Domestic Airlines: From Multiple Players to a Monopoly

    In January 2013, I flew from Kumasi to Accra with Fly 540 on a return journey that cost an average of $36 or (GHC 80.00) that time. Similarly, Starbow had an off peak fare on the same route for a little under GHC 40.  The period of 2012 and 2014 saw a surge in the number of passengers on the domestic airline market.

    In his State of the Nation Address to Parliament in 2013, the then President John Dramani Mahama said that “Kumasi Airport is now busier than the Kejetia lorry terminal.” At the height of passenger boom in the domestic market, there were five airlines operating in the market:  Africa World Airlines, Antrak, City Link, Fly 540, and Starbow. In those nostalgic days, travelling by air was not luxury enjoyed by the rich and the elite, but a common necessity that was to be enjoyed by “whosoever wants.”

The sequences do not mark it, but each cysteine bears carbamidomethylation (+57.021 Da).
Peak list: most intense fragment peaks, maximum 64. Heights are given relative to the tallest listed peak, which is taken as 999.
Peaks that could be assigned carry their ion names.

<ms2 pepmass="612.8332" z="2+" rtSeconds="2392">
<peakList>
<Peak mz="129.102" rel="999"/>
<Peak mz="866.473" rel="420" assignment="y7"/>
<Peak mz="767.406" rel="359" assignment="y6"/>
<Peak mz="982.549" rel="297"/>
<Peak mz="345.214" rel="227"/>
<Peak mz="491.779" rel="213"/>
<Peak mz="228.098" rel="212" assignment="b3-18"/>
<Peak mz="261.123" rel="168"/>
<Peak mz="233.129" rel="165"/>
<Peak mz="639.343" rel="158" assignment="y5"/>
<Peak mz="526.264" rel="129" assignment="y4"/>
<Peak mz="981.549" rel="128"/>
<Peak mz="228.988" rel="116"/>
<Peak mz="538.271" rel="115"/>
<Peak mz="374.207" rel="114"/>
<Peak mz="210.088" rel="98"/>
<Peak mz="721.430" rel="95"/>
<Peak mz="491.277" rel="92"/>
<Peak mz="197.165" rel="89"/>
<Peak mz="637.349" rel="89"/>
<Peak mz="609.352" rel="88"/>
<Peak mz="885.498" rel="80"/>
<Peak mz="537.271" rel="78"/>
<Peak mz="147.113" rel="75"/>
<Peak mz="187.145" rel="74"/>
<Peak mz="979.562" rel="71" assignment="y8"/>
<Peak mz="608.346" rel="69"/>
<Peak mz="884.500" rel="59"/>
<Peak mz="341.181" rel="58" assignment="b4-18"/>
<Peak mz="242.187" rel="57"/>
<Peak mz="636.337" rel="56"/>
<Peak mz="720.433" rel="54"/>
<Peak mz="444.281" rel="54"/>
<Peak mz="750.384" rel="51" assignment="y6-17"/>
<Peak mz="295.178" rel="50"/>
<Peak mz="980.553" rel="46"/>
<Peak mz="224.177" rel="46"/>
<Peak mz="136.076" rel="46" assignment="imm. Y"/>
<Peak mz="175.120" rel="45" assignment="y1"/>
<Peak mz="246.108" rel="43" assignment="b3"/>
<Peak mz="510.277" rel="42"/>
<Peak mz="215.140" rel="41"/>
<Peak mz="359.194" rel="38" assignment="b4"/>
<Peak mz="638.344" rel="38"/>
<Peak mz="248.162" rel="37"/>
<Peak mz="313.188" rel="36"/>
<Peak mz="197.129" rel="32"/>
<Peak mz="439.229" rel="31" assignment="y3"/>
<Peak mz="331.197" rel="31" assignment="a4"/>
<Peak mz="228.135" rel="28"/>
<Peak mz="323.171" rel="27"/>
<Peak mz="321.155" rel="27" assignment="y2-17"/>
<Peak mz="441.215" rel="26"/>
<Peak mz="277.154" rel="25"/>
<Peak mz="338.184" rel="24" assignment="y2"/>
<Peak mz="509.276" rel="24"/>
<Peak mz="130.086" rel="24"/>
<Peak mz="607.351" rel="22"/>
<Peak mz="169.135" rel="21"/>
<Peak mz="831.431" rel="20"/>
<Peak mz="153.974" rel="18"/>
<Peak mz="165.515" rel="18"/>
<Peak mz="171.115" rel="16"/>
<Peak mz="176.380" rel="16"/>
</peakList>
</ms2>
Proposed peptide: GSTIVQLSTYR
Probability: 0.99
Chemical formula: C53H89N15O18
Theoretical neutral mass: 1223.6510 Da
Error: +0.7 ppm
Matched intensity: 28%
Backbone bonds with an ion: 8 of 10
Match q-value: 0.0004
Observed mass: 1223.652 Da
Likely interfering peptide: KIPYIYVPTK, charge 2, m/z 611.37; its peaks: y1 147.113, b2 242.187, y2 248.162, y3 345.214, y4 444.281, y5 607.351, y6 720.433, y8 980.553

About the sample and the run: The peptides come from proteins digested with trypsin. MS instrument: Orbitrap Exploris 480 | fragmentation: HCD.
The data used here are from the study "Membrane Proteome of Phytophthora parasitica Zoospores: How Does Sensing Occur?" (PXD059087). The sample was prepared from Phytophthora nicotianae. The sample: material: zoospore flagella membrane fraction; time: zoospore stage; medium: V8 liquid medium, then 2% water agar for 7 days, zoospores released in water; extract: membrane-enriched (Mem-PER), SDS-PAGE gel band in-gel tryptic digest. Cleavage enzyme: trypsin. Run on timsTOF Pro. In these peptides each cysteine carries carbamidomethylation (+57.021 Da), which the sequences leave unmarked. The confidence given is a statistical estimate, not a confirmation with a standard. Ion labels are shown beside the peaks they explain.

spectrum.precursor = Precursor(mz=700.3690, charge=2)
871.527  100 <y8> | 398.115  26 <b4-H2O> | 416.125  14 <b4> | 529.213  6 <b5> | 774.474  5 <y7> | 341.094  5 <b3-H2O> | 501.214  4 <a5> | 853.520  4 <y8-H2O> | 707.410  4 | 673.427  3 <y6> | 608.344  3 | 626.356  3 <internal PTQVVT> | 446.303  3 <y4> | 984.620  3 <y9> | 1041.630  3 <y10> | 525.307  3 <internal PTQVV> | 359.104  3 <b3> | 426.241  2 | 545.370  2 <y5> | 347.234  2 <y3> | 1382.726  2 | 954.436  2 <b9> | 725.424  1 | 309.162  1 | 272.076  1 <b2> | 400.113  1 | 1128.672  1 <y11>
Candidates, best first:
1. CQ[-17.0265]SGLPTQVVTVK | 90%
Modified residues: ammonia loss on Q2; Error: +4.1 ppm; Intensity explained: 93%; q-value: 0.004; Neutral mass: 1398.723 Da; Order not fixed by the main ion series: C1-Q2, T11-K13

In less than five years, the market players have been dwarfed from five to one. Factors like high operating cost, depreciation of the cedi, nuisance taxes, fuel prices can be said to have partly facilitated their exit from the market.  The only surviving player in the market is the Africa World Airline (AWA). Now it has become a field day for AWA and its monopoly.

    Why Monopoly is Not Desirable?

    There is empirical evidence to prove that monopoly is not good. In the absence of competition from other market players, consumers have no choice but to “endure” the monopoly. The presence of multiple players in the market does not necessarily guarantee competition as some players can agree to fix prices and engage in market sharing agreements.

    A functional competition policy and law coupled with multiple players would result in competition. Competition results in innovation, lower price, choices, quality of services as well as options to choose from. In its absence, consumers have no choice than to take whatever the producer is offering.